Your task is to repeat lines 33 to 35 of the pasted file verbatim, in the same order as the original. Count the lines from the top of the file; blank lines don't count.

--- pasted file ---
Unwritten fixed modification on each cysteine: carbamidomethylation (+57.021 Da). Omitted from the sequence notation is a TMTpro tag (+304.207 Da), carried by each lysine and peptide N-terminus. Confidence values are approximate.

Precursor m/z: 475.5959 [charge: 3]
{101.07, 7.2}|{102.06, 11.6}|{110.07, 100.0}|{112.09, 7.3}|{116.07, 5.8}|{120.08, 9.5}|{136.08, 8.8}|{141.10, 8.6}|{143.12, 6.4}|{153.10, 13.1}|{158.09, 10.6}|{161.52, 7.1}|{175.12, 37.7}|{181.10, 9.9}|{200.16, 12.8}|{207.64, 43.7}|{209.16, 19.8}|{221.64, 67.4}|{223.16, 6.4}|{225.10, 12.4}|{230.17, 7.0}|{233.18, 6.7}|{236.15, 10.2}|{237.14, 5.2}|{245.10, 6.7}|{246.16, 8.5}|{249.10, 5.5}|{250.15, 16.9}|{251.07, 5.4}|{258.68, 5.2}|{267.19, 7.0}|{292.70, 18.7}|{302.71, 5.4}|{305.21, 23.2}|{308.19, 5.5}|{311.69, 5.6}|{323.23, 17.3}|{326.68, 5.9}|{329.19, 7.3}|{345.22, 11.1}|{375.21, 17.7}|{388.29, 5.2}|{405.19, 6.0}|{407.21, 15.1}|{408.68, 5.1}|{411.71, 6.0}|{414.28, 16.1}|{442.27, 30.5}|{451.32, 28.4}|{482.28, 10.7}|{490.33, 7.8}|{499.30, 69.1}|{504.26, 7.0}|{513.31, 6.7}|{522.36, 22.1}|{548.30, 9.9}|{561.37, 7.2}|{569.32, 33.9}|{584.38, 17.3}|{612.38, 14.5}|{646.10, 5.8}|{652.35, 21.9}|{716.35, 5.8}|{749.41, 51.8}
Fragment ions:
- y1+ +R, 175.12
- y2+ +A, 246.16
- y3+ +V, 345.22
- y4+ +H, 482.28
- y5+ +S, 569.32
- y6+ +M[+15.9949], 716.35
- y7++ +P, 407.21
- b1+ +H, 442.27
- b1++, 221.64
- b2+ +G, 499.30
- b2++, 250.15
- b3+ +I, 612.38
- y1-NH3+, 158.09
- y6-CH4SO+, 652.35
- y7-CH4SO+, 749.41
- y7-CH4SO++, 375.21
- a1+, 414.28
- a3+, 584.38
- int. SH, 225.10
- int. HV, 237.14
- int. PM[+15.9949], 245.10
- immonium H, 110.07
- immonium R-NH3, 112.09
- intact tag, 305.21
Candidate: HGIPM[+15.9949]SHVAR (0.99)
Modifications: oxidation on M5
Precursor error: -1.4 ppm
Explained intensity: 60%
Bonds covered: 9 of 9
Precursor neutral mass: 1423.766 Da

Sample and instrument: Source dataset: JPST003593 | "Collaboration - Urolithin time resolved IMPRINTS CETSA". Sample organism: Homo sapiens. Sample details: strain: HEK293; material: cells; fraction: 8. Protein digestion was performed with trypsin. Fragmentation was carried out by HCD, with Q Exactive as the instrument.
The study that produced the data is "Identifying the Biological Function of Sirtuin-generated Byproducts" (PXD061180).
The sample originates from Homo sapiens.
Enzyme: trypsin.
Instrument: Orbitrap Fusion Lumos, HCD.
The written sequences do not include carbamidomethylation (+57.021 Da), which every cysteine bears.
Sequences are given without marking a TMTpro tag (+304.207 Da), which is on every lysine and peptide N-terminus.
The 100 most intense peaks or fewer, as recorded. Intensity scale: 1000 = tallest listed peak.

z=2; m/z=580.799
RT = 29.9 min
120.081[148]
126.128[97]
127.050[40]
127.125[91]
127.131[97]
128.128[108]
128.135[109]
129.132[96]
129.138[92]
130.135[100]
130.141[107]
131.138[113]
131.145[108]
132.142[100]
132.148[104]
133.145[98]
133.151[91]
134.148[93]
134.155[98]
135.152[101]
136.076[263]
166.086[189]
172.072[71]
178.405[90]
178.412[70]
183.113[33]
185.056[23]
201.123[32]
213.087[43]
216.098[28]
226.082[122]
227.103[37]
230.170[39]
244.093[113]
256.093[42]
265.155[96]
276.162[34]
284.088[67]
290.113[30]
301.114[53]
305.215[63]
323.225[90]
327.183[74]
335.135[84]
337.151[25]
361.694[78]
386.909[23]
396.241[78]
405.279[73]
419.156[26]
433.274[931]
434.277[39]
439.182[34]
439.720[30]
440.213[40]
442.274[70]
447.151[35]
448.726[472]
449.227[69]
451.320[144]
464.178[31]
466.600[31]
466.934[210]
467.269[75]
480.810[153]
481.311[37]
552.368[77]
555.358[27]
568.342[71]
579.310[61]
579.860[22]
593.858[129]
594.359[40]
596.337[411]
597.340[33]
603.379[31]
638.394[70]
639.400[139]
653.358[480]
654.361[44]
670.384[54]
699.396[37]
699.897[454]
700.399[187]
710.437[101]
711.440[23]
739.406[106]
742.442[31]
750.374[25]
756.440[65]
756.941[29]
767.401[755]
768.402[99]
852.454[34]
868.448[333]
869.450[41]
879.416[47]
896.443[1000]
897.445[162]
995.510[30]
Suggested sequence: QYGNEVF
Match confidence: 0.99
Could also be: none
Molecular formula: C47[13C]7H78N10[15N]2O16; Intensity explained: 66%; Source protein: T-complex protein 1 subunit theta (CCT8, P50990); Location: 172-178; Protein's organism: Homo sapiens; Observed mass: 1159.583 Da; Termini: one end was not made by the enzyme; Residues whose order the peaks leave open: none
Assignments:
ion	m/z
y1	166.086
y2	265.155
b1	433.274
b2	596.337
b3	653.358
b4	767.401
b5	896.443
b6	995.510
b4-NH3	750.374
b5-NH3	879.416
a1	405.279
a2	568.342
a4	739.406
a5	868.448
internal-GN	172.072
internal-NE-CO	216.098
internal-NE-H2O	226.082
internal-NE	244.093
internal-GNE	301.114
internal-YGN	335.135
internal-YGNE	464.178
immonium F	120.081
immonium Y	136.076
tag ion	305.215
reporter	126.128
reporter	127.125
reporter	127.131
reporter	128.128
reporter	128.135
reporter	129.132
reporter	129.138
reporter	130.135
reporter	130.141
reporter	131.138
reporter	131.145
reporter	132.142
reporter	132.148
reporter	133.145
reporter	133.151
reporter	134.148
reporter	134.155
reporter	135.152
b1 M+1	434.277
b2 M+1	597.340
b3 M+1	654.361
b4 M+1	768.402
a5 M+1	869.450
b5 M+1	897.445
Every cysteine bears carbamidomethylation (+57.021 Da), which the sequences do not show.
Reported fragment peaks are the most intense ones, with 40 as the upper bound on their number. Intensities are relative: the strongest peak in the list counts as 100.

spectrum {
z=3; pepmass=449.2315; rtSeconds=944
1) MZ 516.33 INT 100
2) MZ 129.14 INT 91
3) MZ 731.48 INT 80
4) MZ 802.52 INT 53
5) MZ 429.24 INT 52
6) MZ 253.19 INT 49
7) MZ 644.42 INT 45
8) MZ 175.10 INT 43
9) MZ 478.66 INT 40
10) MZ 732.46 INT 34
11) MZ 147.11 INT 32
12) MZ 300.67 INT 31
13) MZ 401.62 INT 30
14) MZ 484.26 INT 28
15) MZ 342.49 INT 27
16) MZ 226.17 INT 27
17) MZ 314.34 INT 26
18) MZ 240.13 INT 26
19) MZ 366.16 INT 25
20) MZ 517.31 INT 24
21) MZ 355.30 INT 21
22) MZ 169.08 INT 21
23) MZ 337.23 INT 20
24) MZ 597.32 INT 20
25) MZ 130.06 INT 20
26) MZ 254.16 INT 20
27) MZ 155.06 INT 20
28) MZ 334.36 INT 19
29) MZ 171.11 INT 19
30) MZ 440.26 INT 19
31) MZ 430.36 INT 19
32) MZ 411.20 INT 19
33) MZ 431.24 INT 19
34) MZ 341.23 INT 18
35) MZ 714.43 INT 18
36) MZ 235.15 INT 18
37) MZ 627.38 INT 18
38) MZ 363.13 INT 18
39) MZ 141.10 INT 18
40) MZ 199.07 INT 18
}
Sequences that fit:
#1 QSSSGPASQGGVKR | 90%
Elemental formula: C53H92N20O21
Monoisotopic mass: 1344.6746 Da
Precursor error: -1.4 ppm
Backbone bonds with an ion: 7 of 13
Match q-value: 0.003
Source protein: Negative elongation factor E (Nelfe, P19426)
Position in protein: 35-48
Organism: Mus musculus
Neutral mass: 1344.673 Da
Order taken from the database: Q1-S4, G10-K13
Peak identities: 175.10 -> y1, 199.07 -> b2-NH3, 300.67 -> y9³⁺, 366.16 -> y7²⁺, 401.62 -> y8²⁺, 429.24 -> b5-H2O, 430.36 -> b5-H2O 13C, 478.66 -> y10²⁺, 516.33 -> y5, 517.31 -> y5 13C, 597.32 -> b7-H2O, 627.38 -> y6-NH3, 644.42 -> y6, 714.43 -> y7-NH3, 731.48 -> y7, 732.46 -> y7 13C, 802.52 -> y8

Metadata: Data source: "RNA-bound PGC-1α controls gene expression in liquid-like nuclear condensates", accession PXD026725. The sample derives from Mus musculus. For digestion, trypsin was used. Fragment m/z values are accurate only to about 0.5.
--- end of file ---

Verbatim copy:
Bonds covered: 9 of 9
Precursor neutral mass: 1423.766 Da

Sample and instrument: Source dataset: JPST003593 | "Collaboration - Urolithin time resolved IMPRINTS CETSA". Sample organism: Homo sapiens. Sample details: strain: HEK293; material: cells; fraction: 8. Protein digestion was performed with trypsin. Fragmentation was carried out by HCD, with Q Exactive as the instrument.